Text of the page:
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Report No. 176

1.8 Major reforms in speeding up pending and future arbitrations, applications and appeals under the 1996 Act and also under the 1940 Act.

The Supreme Court has, time and again, lamented that there is enormous delay in the arbitral process in our country. We have already referred to the said remarks. It has, therefore, been decided by the Commission that some serious reforms must be brought in to speed up the entire arbitral process, both before the arbitral tribunal and before the Courts, whether such proceedings are pending under the 1996 Act or under the 1940 Act. Section 5 of the Act of 1996 is proposed to be amended by adding an Explanation as to the meaning of the words 'any other law for the time being in force'.

Under the Explanation, the above words will include the Code of Civil Procedure (5 of 1908), any law providing for internal appeals within the High Court (like Letters Patent, or High Court Acts) and any law which provides for intervention by one judicial authority in respect of orders passed by another judicial authority (e.g. tribunals under the Consumer Protection Act). The effect of the Explanation is that intervention by resorting to remedies under all the above laws will be barred.

So far as the procedure before the arbitral tribunal is concerned, the proposal is to amend sections 23 and 24 of the 1996 Act by permitting the arbitral tribunal to fix time schedules for filing pleadings and for recording evidence (including affidavit evidence) and omitting from the said sections those clauses which permit parties to fix up the procedure or the time schedule. The proposals under sections 23 and 24 give full power to the arbitral tribunal to fix the procedure and time schedule for filing of pleadings and for recording evidence and said time schedule shall be binding on the parties or those who represent them.

Further, under the proposed section 24A, the arbitral tribunal is empowered to take serious action if its orders are not complied with and under the proposed section 24B, the parties or the arbitral tribunal may approach the Court for implementation of the orders of the arbitral tribunal and the Court is given wide powers to take steps to have such orders implemented. The above said provisions in sections 23, 24, 24A and 24B are proposed to be applied not only to future proceedings under the new Act of 1996 but also the pending proceedings under the Act as also the pending proceedings under the 1940 Act, before the arbitrators.

Next, for future arbitrations under the 1996 Act, the arbitrators will have one year and thereafter another period not exceeding one year as agreed by the parties, under the proposed section 29A, for passing the award. Thereafter, if the award is not passed, parties are to move the Court for extension and if the parties do not apply, the arbitrators can also apply for the same. Till the application is made, the arbitration proceedings are suspended, but once an application is made to the Court, the arbitration proceedings shall continue and are not to be stayed by the Court.

On the other hand, the Court shall pass an order within one month fixing the time schedule or it may also pass orders as to costs taking into account various factors which have led to the delay and also the amount already spent towards fee etc. The Court will continue to pass such orders granting time and fixing the procedure, till the award is passed. The above procedure is also to be applied to arbitrations which are pending under the 1996 Act for more than three years as provided in sec. 33 of the amending Act.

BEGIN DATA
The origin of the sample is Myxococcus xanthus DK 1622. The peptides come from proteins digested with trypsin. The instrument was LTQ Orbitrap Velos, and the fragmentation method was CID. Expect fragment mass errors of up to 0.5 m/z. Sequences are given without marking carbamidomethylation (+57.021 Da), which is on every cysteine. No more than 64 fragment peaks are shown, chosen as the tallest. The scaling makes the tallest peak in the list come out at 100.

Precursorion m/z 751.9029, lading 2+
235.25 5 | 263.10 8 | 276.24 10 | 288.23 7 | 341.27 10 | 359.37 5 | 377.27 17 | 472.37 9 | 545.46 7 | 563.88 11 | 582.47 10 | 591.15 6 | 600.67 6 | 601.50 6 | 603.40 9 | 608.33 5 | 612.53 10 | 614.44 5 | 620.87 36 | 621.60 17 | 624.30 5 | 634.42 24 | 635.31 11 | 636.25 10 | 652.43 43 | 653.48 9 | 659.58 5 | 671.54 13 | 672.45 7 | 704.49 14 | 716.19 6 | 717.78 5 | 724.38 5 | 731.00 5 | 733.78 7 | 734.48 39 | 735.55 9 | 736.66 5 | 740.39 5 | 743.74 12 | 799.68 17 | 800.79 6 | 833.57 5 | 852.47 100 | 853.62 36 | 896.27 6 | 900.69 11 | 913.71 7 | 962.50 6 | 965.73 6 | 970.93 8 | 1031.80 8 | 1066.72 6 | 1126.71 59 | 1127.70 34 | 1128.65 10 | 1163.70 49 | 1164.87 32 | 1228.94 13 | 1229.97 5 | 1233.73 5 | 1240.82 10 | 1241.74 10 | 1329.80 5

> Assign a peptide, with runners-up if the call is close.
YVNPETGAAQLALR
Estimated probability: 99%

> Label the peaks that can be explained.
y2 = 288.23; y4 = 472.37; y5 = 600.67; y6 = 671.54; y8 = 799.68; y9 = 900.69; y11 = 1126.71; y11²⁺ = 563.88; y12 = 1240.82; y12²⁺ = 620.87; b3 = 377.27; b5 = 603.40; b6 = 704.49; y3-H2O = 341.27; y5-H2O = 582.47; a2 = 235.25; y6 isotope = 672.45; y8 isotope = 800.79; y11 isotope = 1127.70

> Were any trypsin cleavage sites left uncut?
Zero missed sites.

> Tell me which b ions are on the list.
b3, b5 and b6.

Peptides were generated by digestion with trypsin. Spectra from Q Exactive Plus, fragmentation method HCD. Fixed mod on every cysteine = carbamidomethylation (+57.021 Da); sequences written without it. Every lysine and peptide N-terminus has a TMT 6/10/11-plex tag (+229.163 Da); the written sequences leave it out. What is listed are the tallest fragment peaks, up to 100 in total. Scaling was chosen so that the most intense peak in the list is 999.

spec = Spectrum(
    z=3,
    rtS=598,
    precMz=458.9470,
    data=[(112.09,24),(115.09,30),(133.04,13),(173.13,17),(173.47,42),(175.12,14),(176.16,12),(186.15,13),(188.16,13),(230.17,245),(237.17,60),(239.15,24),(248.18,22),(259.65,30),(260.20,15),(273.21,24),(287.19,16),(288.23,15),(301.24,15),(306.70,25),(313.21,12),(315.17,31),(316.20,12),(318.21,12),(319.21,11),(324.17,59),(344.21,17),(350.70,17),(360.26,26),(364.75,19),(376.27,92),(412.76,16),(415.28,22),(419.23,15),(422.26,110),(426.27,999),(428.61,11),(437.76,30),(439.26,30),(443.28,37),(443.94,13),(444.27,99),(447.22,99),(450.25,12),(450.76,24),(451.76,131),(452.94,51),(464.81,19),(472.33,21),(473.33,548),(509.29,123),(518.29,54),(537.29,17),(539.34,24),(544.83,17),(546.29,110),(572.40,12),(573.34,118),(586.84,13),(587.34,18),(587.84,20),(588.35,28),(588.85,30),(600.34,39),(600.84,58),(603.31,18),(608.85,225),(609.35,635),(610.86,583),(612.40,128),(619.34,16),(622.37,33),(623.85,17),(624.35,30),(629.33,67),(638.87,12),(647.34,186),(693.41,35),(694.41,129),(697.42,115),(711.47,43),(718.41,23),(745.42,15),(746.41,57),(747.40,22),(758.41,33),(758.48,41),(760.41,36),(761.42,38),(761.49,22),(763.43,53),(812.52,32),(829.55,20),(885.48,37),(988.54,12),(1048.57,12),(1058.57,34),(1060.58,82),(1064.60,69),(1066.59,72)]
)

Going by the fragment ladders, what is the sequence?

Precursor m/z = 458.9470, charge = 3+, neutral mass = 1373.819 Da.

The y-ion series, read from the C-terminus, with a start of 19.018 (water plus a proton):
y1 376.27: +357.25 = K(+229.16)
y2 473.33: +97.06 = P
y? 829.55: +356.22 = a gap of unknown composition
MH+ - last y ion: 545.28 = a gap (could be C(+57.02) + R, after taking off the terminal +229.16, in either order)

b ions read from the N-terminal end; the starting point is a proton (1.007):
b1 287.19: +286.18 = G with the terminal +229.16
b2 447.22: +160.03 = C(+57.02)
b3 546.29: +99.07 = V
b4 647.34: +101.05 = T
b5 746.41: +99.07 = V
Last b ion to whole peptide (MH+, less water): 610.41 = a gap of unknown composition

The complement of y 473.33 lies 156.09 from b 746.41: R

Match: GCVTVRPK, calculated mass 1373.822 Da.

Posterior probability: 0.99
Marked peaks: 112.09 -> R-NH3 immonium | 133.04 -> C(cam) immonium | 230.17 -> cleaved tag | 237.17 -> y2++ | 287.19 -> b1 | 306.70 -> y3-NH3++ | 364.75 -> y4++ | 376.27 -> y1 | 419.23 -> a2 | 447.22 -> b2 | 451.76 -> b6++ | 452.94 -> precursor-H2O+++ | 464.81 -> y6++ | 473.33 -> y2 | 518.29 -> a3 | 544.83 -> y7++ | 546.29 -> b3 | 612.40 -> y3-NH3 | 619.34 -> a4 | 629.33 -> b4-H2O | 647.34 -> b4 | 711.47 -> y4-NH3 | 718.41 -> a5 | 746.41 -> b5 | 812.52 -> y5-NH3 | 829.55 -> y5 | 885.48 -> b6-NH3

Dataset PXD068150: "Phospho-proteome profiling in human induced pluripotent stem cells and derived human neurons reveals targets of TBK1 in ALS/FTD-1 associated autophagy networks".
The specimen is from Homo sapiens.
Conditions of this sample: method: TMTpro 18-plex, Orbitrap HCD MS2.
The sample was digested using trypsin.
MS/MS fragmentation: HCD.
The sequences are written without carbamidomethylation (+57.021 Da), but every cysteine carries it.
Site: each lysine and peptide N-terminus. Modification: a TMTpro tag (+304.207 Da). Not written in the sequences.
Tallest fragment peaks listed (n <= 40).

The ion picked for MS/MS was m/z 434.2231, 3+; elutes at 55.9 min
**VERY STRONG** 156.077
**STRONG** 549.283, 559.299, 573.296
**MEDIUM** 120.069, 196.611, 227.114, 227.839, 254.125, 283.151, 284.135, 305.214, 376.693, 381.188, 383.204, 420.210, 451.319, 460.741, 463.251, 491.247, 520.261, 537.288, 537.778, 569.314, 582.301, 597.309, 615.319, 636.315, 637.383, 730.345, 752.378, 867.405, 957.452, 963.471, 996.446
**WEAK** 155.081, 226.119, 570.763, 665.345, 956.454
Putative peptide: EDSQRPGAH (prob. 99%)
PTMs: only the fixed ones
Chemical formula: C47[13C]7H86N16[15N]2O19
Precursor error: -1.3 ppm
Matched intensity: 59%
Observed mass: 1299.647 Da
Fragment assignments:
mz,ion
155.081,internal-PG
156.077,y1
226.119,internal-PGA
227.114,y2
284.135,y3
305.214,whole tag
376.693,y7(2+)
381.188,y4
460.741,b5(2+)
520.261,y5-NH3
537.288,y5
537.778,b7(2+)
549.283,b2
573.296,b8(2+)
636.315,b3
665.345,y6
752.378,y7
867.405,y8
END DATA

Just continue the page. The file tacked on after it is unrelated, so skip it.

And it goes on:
Applications under section 34(1) to set aside awards and appeals under sec. 37(1) are to be disposed of within six months and appeals under sec. 37(2) within three months from the date of commencement of the amending Act. A similar procedure is envisaged for future applications and appeals. For the purpose of speeding up of pending arbitration proceedings under the 1940 Act, separate provisions are proposed to be made in sec. 34 of the Amending Act for granting one year for completion, failing which the procedure indicated in sec. 29A of the Court fixing the time schedule will apply, till the award is passed.

So far as pending applications under the old Act of 1940 to make the award a rule of Court or objections to set aside an award and appeals under sec. 39 of the old Act are concerned, under sec. 34 of the Amending Act, they have to disposed of within one year from the date of the amending Act. Pending appeals/revisions against interim orders in proceedings arising out of the old Act are to be disposed of within six months from the date of the amending Act.

The Commission hopes that the above reforms contained in the proposed amendments to sections 23 and 24, addition of proposed sections 24A and 24B and sections 29 of the Principal Act, 33 and 34 of the Amending Act are many sections will bring about a welcome change in the attitude of all persons connected with arbitrations - namely, the parties, the persons who represent them, the arbitrators and the Courts, and that hereafter not only arbitrations and Court proceedings under the Act of 1996 but also those under the 1940 Act, which are still pending, will all get a big push within one year from the commencement of the proposed amending Act and the blot upon the Indian arbitration system will stand removed. Great care has been taken to see that there is no change in the law relating to international arbitration.



The Arbitration and Conciliation (Amendment) Bill, 2001 Back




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